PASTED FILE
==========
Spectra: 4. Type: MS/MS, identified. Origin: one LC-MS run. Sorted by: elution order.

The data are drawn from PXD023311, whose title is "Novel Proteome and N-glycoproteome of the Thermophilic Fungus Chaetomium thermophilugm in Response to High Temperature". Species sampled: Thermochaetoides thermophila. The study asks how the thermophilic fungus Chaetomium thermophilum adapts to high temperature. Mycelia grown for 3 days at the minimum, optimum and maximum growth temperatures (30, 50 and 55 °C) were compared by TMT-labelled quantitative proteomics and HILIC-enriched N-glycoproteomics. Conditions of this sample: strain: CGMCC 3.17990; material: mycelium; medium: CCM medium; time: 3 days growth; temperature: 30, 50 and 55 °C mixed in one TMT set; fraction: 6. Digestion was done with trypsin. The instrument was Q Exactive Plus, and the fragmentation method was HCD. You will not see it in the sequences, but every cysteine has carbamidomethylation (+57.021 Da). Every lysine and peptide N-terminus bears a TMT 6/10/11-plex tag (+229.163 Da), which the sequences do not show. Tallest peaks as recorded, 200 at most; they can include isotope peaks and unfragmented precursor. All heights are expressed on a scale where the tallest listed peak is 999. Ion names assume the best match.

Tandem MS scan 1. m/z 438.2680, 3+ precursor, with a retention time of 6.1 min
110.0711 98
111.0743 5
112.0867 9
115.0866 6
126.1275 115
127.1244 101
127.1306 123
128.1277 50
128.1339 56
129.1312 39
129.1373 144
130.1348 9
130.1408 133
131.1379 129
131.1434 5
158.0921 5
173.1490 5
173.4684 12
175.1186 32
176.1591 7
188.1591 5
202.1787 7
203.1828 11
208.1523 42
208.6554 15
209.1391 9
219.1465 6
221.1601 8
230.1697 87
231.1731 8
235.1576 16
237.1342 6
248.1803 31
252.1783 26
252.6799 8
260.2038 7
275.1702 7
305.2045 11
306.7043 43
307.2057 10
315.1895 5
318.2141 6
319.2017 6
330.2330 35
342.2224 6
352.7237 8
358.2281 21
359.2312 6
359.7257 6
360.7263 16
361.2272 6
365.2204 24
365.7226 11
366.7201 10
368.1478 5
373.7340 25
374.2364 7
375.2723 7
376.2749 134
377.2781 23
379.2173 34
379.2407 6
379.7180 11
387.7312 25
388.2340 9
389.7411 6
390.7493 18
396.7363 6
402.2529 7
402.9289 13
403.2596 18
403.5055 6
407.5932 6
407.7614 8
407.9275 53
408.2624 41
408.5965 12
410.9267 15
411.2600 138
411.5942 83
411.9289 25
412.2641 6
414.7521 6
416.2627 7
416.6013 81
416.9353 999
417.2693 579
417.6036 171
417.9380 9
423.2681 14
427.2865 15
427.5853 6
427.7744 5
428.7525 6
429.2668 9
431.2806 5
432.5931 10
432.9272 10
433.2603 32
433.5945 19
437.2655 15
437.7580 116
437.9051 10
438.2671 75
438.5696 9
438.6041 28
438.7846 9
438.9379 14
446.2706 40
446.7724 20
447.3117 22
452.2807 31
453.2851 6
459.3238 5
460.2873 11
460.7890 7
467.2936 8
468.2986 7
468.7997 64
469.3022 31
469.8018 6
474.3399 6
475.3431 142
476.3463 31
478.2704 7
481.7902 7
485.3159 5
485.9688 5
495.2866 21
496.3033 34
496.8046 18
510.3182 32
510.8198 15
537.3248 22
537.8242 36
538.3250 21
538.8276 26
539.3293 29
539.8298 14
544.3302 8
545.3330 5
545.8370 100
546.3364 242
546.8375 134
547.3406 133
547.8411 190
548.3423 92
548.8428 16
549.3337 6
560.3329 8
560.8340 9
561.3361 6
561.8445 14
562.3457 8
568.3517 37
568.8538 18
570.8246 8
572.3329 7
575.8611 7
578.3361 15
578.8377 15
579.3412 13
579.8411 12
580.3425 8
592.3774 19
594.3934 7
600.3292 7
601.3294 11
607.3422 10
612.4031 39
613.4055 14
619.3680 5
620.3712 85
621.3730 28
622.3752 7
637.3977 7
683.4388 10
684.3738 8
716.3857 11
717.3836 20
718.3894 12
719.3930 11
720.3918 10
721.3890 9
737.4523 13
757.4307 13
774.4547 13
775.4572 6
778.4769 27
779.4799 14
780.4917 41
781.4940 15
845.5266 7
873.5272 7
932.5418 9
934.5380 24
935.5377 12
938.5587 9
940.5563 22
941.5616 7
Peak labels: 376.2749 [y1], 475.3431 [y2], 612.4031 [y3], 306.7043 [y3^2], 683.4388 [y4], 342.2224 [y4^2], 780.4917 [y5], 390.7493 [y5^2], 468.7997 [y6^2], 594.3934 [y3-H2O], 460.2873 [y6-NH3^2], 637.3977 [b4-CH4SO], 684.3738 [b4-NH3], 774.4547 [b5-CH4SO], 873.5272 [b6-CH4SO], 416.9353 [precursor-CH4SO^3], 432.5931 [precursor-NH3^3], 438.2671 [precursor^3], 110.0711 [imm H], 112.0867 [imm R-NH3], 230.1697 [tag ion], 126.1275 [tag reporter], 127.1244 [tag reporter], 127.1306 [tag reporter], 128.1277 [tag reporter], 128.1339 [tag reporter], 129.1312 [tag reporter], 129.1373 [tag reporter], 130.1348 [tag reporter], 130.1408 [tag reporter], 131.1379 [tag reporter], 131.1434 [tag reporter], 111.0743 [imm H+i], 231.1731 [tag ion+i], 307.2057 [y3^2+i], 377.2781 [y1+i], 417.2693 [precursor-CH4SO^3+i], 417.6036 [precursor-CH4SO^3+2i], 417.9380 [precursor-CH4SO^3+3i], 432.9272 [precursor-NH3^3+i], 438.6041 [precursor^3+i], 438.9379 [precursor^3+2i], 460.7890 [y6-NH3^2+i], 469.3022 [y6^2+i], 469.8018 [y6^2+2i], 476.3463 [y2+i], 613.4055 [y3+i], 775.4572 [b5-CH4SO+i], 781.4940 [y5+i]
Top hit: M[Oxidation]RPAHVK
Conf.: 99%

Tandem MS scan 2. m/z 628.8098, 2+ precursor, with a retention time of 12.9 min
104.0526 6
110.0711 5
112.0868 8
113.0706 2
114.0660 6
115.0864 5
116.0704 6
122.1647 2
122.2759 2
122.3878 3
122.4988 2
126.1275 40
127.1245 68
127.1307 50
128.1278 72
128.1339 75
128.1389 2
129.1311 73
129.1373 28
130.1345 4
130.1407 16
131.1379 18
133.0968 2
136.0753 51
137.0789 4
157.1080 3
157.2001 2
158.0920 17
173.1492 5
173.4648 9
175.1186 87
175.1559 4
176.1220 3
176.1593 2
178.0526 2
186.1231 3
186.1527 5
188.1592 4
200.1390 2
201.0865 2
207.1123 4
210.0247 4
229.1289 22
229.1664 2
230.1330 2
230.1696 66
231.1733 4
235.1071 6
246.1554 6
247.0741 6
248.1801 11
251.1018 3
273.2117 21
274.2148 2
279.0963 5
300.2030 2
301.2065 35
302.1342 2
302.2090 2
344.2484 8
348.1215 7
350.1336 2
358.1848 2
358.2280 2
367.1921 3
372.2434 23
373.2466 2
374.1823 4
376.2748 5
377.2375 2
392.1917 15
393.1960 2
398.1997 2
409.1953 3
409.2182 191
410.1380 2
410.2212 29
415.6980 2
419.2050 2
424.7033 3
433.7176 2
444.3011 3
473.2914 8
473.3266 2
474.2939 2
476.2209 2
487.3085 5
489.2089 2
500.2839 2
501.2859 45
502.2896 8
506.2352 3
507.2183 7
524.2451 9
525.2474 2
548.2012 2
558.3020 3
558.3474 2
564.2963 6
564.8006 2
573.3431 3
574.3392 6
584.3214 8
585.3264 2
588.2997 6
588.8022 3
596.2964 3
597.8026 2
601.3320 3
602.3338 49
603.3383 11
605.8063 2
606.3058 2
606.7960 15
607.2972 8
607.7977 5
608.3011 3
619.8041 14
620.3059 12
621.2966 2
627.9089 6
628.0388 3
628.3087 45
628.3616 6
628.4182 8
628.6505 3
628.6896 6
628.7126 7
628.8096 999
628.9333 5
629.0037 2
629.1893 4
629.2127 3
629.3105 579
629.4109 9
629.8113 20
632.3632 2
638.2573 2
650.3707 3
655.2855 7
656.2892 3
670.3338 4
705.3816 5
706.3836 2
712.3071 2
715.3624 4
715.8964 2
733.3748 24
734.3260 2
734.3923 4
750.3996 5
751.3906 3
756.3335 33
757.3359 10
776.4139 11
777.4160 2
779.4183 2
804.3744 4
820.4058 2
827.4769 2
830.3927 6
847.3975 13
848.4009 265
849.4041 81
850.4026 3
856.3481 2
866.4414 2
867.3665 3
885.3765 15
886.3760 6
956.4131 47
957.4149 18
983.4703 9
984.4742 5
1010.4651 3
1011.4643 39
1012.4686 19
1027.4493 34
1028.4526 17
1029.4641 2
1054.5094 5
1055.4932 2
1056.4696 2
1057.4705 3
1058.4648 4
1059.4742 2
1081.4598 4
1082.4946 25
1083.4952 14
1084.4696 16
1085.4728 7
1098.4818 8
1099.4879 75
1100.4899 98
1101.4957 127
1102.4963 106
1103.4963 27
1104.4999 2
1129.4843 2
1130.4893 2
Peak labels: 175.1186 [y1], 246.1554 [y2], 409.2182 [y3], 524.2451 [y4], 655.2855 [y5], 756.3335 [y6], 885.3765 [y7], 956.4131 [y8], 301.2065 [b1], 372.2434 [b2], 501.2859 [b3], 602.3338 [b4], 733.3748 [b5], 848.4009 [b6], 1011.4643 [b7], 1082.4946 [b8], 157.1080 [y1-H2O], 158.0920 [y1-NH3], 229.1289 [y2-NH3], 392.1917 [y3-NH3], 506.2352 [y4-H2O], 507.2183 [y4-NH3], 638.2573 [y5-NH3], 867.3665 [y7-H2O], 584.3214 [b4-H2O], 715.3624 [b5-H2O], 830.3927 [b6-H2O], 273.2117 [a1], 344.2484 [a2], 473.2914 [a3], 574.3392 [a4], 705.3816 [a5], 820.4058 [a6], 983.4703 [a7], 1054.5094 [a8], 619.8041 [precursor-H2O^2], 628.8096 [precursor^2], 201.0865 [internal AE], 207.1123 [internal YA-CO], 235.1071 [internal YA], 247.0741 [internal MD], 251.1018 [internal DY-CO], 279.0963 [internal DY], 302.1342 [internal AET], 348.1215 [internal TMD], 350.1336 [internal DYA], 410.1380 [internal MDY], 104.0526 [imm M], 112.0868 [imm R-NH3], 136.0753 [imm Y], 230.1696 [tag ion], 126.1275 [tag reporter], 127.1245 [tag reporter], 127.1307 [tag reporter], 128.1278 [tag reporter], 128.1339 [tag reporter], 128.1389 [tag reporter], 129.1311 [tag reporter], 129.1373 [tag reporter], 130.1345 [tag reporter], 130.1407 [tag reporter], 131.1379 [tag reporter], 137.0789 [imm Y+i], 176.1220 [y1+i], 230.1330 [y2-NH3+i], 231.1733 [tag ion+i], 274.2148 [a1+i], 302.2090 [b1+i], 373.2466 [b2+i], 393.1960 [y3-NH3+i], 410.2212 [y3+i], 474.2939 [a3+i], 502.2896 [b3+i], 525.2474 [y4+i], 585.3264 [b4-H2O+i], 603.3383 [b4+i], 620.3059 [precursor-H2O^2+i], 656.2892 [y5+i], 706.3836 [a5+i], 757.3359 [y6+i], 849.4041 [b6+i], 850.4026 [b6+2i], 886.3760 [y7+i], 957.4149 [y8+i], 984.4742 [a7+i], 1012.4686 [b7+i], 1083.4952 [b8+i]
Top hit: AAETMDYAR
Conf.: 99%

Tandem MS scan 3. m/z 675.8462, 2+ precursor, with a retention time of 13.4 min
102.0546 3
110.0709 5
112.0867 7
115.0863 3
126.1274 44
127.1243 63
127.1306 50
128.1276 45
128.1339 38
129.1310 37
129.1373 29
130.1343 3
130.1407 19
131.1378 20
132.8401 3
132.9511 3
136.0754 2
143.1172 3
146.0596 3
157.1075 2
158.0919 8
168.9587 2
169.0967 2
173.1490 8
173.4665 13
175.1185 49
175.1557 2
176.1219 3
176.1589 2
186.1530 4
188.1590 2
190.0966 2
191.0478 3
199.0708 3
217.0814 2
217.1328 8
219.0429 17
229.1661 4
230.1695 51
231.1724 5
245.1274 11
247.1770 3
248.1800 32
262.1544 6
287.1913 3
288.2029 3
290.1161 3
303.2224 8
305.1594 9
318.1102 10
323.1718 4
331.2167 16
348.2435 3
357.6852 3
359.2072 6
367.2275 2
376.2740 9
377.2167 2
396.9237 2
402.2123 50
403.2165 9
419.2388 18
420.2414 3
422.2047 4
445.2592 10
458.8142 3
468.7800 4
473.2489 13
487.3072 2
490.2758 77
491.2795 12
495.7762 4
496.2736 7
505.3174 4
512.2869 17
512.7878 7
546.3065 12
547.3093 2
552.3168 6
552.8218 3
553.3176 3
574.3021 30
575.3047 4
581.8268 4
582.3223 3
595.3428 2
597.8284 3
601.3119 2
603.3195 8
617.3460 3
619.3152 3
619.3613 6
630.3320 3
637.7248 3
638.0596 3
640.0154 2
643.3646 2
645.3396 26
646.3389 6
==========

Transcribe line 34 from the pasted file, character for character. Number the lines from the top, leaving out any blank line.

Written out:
235.1576 16